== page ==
Are all the new features of the Apple Watch 4 working well? There is serious hope that new technology will improve healthcare delivery as well as prevention.
The FDA’s position is that due to the great promise of these new technologies and the rapid pace of change, modernization of our regulatory approach to better enable and more efficiently spur innovation in this novel area will improve the health and quality of life of consumers and patients.
Ever wondered why « Primary Care Physicians « have vanished?
By Nicolette Francey Asselin
In a book called “A Monster Chase,” Marion Stahl presents a story that gets to the bottom of our shortage of physicians today. In the analysis of the book, one will find the many positions of prominent spokesmen on the issues presented in this book. Read
Inked in tattoos from neck to knuckle, Kevion Lyman rose from his bunk at dawn, pulled scrubs over his skinny frame, stepped out of his cell and set out for work. The 27-year-old strolled down the long central hallway connecting the different wings of the prison, past the dining hall, the solitary-confinement unit for violent offenders and the psych ward. Pushing open the big steel doors, he reported for his morning shift in the hospice. Cont
Going to the doctor isn’t most people’s favorite activity. But it is part of staying healthy (the other major parts are what you eat and how much you exercise). So you may as well get the most out of it. As a doctor I often get asked by friends and family how to make the most of a medical visit. Here’s my advice, and it’s basically the same whether you are the patient, or a family member or a caregiver of the patient.
Lasting Merit Found in a Tuberculosis Vaccine Invented a Century Ago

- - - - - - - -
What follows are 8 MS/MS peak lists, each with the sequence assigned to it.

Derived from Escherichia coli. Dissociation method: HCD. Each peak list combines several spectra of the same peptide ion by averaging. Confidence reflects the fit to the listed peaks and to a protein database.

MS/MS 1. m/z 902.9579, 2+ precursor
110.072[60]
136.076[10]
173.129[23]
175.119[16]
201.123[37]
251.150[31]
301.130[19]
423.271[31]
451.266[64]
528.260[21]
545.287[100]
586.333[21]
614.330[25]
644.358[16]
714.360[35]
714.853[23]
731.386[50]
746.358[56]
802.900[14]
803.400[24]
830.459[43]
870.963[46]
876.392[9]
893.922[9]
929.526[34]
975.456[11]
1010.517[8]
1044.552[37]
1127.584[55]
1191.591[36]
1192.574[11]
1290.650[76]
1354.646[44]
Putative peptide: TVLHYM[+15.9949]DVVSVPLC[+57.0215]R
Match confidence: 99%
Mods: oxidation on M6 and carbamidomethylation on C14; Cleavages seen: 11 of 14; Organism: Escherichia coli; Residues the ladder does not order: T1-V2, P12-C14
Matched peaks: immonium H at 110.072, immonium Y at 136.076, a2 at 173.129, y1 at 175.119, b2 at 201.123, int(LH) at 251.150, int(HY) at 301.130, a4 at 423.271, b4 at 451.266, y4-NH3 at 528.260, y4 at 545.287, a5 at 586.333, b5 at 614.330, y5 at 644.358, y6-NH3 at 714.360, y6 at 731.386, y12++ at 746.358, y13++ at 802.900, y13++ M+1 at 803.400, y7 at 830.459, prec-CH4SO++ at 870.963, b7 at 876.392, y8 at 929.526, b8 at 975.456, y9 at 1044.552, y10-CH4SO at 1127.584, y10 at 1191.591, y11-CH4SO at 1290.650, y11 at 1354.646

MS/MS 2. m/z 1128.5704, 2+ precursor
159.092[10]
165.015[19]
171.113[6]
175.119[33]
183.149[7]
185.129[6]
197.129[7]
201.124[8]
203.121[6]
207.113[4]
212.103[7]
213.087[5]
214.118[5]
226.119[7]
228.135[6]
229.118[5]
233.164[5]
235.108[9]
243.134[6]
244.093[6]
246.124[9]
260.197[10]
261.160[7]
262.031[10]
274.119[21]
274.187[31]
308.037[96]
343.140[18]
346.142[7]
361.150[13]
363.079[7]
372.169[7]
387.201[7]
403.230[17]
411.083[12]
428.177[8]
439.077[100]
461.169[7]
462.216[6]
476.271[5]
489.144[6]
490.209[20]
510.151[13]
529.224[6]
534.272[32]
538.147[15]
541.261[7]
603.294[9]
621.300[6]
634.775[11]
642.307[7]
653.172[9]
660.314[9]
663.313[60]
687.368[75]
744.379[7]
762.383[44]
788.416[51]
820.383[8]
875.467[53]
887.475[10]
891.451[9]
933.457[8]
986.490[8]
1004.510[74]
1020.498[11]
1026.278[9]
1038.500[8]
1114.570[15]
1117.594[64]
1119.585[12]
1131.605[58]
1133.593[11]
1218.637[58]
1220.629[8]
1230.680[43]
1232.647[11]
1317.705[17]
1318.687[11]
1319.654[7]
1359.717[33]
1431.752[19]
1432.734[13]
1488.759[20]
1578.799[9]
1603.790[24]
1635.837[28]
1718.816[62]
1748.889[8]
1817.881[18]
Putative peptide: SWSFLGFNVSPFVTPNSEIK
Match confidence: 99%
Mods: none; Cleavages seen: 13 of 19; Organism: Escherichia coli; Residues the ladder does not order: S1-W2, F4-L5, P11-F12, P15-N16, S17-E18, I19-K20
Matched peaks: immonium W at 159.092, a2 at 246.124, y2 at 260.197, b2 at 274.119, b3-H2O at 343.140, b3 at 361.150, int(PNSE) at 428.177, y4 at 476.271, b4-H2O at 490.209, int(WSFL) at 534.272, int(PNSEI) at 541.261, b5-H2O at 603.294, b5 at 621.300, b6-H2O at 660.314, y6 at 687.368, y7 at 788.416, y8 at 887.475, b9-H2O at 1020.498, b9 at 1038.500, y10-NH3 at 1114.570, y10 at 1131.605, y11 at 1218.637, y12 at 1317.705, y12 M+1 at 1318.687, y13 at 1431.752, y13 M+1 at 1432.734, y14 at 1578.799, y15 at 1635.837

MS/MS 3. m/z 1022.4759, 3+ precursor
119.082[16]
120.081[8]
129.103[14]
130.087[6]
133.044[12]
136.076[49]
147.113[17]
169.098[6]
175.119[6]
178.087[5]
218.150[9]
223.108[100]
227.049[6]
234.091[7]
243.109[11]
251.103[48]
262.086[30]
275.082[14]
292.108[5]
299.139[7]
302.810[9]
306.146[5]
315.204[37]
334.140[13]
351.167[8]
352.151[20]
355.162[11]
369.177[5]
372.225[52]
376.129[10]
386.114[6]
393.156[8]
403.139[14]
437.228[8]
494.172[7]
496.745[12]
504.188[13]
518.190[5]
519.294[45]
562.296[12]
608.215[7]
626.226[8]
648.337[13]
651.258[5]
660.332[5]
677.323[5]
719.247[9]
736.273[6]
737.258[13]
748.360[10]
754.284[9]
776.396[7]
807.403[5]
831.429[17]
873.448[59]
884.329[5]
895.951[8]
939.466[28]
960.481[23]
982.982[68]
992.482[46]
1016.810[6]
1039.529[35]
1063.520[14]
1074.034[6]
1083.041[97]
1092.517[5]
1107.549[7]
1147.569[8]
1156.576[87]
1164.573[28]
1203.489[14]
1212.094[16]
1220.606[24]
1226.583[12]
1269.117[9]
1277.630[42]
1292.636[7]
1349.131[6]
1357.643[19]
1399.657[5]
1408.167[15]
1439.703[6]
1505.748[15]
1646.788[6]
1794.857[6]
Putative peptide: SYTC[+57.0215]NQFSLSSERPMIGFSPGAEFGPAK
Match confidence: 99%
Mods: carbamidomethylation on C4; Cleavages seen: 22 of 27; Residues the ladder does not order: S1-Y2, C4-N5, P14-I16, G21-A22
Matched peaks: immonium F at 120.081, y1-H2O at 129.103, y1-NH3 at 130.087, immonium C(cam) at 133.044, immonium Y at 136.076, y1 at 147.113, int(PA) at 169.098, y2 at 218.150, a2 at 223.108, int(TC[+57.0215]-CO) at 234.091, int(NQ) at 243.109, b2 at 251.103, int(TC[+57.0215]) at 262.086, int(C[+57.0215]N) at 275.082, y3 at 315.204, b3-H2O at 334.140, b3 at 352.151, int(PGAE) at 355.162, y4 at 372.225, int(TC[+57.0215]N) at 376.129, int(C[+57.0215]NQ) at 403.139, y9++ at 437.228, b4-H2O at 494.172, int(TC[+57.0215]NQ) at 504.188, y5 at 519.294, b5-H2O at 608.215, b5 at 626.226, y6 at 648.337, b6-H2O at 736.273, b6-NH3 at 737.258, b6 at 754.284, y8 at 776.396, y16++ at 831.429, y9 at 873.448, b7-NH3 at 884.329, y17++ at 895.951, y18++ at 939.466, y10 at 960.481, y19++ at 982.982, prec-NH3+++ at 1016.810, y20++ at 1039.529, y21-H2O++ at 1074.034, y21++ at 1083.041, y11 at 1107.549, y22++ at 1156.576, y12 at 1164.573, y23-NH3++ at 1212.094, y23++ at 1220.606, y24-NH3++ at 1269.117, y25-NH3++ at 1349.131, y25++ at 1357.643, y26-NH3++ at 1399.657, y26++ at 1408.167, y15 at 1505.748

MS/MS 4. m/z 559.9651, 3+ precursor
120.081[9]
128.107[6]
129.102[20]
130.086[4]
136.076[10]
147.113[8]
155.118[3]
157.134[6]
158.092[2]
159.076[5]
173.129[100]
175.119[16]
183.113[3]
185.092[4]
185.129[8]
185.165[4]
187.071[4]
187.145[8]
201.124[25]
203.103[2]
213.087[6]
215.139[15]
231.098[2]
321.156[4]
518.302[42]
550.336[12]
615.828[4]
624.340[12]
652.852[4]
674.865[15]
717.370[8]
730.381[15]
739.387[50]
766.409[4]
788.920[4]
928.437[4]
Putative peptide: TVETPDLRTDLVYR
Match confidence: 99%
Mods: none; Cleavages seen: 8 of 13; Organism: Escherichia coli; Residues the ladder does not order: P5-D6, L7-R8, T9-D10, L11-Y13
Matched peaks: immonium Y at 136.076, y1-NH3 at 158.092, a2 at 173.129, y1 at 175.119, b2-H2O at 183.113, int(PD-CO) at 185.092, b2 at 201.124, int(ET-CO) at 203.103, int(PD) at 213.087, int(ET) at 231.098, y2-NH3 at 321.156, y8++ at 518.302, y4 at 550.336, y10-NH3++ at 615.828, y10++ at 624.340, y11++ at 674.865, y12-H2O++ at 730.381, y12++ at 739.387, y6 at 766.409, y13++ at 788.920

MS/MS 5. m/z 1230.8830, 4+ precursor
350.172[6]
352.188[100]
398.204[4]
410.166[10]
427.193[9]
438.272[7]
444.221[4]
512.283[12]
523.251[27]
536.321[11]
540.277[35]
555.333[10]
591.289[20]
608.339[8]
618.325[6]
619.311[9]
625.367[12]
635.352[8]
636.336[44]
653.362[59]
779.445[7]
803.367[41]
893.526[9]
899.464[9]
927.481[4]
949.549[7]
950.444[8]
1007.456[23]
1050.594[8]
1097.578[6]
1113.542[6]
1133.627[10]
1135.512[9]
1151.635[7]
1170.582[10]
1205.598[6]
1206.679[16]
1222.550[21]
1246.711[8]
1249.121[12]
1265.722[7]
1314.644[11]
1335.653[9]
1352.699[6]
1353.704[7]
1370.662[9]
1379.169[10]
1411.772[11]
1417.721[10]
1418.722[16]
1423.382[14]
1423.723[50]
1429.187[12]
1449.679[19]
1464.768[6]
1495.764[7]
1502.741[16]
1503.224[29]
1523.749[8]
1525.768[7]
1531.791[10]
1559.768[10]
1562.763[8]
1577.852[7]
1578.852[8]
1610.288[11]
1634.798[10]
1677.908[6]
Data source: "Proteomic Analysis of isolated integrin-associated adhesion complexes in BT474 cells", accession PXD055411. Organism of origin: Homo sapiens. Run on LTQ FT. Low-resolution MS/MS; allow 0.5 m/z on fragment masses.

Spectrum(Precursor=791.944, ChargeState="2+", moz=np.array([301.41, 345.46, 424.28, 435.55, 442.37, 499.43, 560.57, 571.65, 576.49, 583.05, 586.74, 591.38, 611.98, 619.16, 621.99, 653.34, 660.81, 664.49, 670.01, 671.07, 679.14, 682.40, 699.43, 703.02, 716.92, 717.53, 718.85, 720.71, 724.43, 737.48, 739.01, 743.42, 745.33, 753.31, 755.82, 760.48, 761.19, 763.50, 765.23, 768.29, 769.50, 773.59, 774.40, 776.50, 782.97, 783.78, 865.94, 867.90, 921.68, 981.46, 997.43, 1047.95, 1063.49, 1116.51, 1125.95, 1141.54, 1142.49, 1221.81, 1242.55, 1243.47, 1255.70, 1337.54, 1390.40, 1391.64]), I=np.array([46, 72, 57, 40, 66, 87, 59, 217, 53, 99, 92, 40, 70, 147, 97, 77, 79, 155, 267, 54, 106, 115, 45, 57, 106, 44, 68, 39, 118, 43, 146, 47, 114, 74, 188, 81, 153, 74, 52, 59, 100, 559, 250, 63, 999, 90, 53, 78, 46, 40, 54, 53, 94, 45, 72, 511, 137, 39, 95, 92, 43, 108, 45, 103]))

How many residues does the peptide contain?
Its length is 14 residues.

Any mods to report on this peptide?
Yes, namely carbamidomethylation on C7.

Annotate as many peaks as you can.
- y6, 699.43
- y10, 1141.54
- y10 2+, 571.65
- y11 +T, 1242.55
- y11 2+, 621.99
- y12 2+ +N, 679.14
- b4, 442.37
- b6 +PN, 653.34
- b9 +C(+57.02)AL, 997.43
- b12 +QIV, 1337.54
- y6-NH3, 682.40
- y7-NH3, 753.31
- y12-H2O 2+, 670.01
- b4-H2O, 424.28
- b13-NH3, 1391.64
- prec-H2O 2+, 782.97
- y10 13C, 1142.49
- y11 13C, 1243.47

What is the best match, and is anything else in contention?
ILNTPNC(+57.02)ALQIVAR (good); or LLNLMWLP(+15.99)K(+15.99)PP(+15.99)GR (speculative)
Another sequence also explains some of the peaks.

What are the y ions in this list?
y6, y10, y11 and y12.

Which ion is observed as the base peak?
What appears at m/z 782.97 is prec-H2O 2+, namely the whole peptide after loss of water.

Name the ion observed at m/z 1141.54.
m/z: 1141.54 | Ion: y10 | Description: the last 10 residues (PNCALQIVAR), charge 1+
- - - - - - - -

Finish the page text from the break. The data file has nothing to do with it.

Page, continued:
Tuberculosis kills almost two million people a year. A perfect vaccine could save many of them, but the one now in use — invented in the 1920s and known as BCG, for Bacillus Calmette-Guérin — has so many flaws that some countries, including the United States, have never adopted it.
I let out a huge sigh as I picked up the next chart in clinic. “Chief complaint: Behavioral concerns” was typed out on the top of a thick packet of papers. My young patient was sitting on the exam table comfortably. His parents sat stoically with furrowed brows in the chairs next to him. They were nervous, rigid, clearly concerned.“What’s been going on?” I asked. Apparently he had been acting out at his elementary school. I sifted through the papers, chock full of documentation from teachers, detailing his behavior. He was on the verge of expulsion. His parents expressed understandable frustration to me given his remarkably normal behavior at home.
I gathered my history per usual, directing my questions toward him as he swung his legs back and forth on the exam table. I did not seem to be getting anywhere when I happened to ask, “Is anyone at school making fun of you?”
A promising new strategy against atherosclerosis uses nanoparticles to deliver a peptide fragment of annexin A1 (Ac2-26), a glucocorticoid-regulated protein that helps resolve inflammation, to arterial plaques (Fredman G et al. Sci Transl Med. 2015;7:275ra20). The nanoparticles loaded with Ac2-26 are coated with peptides that target atherosclerotic lesions by binding to type IV collagen, a component of the basement membrane that becomes exposed at sites of vascular injury. Cont
Extracting medical care from the health care system is all too often an expensive exercise in frustration. Dr. Eric Topol says your smartphone could make it cheaper, faster, better and safer.
That’s the gist of his new book, The Patient Will See You Now. Lots of people are bullish on the future of mobile health to transform health care, but Topol gets extra cred because of his major medical chops: Former head of cardiology at the Cleveland Clinic and present director of the Scripps Translations Science Institute in La Jolla, Calif.